The title of Johnson’s piece—“They Don’t Want Moderate Uyghurs”—is so obviously rebutted by the body of the text that I wonder if he is not completely ingenuous and is, instead, intentionally trolling. The intent of PRC policy in Xinjiang today is to drive a wedge as brutally and completely as possible between moderate Uyghurs—those with serious qualms about abandoning a tradition of relatively casual Islamic observance—and those Uyghurs inclined toward militancy with an Islamic tinge.
The real message of Ilham’s sentence is that “China Does Not Want Pan-Ethnic Democracy Activists in Xinjiang Forming Links with High Profile Tibetan and Han Dissidents to Advance a Shared Democracy, Ethnic Protection, and Legal Rights Agenda Nationwide”.
I believe that the PRC is coming to the conclusion that Uyghur disaffection is an intractable but manageable problem as long as it’s bottled up in Xinjiang. The “cuddly Islamist” ship has sailed, unfortunately, for the Uyghurs, and there will be little meaningful Han or international opposition to whatever nastiness the PRC deploys inside Xinjiang to deal with Uyghurs who choose to express their disaffection through assertive Muslim religious practice, let alone violent protests or terrorist attacks on Han interlopers and collaborating Uyghurs.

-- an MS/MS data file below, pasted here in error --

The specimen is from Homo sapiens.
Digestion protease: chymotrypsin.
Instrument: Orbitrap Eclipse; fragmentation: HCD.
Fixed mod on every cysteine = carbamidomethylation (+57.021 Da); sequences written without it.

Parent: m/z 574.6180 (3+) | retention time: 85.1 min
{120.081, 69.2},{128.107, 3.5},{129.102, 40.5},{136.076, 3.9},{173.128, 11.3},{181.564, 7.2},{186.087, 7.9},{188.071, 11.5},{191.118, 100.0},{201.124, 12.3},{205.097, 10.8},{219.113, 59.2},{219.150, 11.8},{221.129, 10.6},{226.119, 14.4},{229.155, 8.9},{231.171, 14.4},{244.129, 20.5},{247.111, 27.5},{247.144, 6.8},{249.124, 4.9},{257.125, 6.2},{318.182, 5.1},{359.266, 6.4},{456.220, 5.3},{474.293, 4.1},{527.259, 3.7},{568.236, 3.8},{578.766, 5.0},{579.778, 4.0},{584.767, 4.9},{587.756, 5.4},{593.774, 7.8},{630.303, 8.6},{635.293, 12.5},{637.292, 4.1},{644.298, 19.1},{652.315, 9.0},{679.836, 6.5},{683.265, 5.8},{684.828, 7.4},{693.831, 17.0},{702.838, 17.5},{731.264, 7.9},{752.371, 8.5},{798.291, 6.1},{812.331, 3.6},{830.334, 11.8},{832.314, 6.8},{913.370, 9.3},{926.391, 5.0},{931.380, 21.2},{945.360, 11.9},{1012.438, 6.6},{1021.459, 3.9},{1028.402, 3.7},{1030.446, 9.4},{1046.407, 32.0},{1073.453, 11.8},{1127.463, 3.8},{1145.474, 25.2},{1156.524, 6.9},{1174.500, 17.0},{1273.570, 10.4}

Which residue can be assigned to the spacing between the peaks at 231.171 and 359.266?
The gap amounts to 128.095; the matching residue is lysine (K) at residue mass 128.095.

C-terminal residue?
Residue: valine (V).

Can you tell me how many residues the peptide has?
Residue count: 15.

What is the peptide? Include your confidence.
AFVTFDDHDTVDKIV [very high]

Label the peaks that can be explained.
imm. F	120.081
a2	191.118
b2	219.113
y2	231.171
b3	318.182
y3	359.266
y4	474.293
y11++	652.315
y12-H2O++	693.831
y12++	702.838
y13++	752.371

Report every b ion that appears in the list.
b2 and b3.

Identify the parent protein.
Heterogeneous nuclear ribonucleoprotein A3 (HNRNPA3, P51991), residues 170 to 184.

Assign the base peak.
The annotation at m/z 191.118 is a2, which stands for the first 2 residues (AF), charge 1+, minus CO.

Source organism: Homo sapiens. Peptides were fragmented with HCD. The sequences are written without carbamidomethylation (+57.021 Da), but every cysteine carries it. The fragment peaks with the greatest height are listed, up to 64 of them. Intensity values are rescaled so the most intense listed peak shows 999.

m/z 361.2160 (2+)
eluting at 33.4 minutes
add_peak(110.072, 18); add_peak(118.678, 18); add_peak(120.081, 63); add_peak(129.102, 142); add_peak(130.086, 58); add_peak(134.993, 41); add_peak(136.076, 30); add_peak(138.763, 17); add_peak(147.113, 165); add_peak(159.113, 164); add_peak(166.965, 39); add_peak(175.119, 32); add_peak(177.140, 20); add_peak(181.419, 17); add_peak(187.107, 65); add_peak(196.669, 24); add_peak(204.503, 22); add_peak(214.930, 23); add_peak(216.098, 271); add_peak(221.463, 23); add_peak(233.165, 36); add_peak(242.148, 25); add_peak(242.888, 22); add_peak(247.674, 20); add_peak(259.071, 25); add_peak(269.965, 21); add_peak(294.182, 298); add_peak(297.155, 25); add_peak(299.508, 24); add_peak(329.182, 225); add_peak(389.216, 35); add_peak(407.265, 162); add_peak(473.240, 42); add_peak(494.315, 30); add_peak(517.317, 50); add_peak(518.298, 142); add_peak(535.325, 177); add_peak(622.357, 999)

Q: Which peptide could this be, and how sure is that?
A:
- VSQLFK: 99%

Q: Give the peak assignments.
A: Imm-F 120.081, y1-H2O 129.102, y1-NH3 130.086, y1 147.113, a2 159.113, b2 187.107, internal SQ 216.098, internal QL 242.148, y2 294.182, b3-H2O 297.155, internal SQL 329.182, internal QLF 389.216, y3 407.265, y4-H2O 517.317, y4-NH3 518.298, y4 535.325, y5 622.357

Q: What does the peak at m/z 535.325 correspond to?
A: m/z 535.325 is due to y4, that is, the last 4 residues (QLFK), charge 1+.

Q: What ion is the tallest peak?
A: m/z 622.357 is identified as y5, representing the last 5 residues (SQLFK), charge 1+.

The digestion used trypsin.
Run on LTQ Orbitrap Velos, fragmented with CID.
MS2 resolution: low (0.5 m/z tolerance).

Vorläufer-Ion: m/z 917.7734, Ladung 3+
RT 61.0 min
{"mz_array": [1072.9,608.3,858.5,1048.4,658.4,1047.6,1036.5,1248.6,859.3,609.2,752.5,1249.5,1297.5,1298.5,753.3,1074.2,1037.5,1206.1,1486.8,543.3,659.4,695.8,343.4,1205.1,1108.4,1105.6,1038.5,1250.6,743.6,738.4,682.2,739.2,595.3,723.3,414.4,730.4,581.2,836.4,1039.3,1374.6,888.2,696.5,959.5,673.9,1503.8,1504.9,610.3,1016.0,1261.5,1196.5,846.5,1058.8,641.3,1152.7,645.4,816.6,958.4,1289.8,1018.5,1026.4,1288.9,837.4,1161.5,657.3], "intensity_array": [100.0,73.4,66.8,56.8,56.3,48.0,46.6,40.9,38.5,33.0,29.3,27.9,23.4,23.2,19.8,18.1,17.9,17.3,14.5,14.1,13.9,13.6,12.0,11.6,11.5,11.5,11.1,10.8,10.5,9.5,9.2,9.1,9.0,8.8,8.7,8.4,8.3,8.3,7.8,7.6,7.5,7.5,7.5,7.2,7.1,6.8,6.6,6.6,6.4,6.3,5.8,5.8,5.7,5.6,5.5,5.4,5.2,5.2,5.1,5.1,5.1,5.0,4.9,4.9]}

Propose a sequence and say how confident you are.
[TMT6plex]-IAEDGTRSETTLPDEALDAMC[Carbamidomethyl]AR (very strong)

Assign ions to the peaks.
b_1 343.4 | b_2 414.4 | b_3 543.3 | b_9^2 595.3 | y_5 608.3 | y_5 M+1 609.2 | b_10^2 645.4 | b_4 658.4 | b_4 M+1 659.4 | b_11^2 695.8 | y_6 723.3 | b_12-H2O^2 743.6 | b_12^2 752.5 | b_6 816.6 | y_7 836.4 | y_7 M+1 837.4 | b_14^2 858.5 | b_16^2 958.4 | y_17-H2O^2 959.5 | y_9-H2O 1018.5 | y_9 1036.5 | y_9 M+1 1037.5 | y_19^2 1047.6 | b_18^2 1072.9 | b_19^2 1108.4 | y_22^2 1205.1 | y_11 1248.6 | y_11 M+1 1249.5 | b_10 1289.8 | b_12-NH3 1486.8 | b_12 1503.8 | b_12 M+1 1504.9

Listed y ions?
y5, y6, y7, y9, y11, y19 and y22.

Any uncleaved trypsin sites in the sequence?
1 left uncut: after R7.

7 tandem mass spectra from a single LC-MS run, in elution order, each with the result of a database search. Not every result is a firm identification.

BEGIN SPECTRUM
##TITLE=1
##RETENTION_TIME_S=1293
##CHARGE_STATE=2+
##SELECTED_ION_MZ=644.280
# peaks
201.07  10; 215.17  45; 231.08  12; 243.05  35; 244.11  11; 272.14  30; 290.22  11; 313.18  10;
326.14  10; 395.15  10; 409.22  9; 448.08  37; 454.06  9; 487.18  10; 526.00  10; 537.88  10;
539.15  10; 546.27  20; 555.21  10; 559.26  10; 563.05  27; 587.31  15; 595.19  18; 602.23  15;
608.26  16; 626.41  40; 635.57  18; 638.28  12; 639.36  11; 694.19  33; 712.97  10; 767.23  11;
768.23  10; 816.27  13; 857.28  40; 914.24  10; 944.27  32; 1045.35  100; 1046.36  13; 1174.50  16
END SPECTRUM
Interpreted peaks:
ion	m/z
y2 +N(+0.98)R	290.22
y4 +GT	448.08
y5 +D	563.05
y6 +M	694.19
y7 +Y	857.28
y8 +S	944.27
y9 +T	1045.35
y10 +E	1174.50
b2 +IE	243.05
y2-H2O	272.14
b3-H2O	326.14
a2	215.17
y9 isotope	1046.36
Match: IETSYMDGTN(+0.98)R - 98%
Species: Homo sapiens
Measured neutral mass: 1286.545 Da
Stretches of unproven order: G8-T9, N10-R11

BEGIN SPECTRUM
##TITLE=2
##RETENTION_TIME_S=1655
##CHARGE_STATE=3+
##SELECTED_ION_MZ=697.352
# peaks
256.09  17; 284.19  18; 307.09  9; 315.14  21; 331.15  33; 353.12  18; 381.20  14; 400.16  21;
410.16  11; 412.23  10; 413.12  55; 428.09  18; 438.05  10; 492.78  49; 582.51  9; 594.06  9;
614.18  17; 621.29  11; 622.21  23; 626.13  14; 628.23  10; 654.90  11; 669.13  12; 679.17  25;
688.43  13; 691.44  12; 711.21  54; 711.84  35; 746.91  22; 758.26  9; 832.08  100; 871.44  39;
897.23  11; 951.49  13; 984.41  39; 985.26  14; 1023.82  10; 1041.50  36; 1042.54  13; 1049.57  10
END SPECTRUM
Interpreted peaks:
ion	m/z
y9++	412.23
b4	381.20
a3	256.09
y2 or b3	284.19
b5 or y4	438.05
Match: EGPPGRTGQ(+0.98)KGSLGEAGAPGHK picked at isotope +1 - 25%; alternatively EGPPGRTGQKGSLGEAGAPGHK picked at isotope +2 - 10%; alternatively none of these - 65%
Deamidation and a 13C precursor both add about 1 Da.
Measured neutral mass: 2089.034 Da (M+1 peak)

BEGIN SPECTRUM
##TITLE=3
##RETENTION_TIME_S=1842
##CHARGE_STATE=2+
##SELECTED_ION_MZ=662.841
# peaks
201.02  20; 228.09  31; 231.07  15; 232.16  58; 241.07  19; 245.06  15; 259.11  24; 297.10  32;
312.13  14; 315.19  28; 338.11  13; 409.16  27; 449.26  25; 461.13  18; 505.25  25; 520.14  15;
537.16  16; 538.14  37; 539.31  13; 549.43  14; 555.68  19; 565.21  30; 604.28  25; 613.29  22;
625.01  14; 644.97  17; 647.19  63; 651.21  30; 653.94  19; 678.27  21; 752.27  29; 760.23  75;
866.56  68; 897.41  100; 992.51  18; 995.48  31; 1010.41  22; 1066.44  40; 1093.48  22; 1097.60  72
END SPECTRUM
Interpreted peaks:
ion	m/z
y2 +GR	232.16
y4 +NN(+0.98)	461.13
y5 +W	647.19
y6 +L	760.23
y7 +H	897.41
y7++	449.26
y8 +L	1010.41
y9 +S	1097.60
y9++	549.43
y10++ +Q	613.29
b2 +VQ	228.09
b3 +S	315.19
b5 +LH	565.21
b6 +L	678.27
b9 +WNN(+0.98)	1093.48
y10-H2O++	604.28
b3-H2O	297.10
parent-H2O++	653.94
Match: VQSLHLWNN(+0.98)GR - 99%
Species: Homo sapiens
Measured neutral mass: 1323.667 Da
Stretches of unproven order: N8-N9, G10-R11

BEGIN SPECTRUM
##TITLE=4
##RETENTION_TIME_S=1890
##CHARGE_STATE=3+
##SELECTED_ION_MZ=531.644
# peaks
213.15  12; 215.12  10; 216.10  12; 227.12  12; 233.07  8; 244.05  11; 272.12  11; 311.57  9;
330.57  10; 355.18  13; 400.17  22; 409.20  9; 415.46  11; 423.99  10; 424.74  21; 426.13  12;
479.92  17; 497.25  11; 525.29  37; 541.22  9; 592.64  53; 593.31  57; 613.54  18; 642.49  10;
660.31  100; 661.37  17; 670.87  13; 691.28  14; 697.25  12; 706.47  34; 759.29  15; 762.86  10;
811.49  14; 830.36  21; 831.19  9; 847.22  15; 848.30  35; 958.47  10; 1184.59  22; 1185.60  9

What the PRC does worry about is Xinjiang secular activism finding common cause with democracy and rights activism in Tibetan and Han areas, with a slogan like “Democracy and Human Rights for All Chinese, Han, Tibetan, Uyghur, Mongolian and (those other minorities; I guess coming up with an acceptable catchall description for the welter of nationalities in south China will be a bit of a challenge for the democracy movement).”
Then there’s the specter of coordinated student protests in Beijing, Urumqi, and Lhasa; hamfisted PRC oppression in minority areas inflaming the anger of activists and sympathizers nationwide and not just in the westlands; the West piling on with expressions of support for the democratic movement sweeping the country; und so veiter.
The PRC makes it its business to keep dissent and dissatisfaction local. When an incident flares up, its local roots are addressed, some local officials get reprimanded or sacked in the requisite Judge Bao exercise, and the central government preens itself on its role as indispensable dispenser of justice.